I knew that with my history with major depression, I was at a higher risk than most women for PPD. The hospital’s policy required that I speak with a social worker before being discharged, and this is what I did.
One thing that I learned from speaking with the social worker was that one of the symptoms of PPD is either a severe attachment to the baby OR a severe detachment from the baby.
And as I have been chronicling here on this blog, I have been feeling detached from Claire ever since the moment of birth.
More than 5 weeks after having the baby, I am finally starting to feel a small bond, and I hope that this will grow as I continue to nurture it. However, those first few weeks were tough. There were times when I didn’t want anything to have to do with the baby.
There was also the fact that J needed to go back to work after just two weeks. And as much as my parents wanted to help, they have two businesses to manage.
That’s how my in-laws became my saviors.
J’s parents, who are retired, are visiting from Hong Kong for the first three months of Claire’s life. Since there is no extra bed for them at our place, they are staying with J’s brother and come over almost every day to help with the baby so that I can rest during the day and retain my sanity.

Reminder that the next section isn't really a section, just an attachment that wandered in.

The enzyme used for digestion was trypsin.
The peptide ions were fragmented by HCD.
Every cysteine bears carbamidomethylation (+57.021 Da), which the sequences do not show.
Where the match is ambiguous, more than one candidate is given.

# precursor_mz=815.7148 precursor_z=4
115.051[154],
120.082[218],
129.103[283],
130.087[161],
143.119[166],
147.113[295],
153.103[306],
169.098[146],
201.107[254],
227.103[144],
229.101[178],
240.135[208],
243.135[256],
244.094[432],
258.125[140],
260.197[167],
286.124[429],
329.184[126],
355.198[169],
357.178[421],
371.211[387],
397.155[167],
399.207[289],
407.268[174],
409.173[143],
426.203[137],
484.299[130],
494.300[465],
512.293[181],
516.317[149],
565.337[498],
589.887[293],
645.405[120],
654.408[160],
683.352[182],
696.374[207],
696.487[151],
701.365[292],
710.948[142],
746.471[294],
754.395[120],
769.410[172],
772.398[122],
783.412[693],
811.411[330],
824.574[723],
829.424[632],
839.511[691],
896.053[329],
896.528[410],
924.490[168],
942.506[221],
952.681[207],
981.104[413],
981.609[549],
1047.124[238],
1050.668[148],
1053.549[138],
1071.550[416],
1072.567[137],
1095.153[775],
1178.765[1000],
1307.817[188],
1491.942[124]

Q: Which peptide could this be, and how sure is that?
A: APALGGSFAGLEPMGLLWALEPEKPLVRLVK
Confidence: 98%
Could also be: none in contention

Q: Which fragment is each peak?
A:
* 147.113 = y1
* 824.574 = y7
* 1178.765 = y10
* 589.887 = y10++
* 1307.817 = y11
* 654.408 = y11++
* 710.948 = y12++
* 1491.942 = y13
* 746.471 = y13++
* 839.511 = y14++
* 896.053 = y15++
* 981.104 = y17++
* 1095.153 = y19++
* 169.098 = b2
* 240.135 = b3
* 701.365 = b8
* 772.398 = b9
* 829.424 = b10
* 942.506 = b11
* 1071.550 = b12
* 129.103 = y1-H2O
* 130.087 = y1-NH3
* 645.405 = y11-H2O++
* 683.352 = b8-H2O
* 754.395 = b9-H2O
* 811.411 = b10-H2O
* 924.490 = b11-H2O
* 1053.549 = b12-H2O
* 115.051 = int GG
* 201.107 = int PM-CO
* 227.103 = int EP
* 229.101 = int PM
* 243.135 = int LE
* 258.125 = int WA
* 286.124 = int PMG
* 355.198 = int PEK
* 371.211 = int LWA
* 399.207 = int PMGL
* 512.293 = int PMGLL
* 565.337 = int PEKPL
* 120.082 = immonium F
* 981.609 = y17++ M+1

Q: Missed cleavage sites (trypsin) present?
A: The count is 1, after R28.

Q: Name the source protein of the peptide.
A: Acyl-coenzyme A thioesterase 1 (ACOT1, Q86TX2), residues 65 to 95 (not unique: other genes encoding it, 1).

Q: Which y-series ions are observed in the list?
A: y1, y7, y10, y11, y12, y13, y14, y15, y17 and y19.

I won’t lie — sometimes I do resent them. Sometimes I feel like they’re hogging the baby, and I worry that my own child will become closer to them than to her own mother. Sometimes I feel my MIL’s eyes scrutinize my every move whenever the baby is in my arms. Sometimes I see my house — my domain — being invaded and changed (this is especially true of the kitchen) and I feel violated. And as much as my MIL tries her best to clean after herself and my FIL, I like everything spotless and organized just so due to my OCD tendencies and the old adage “no help is better than bad help” has popped into my head on more than a few occassions.
But without my in-laws, I probably would have switched to formula a long time ago because I wouldn’t have had the time or energy to keep pumping in order to bring up my milk supply. Without them, I probably would’ve had many more meltdowns than just the one last weekend. And without them, my “possible” PPD may have progressed to full-blown PPD.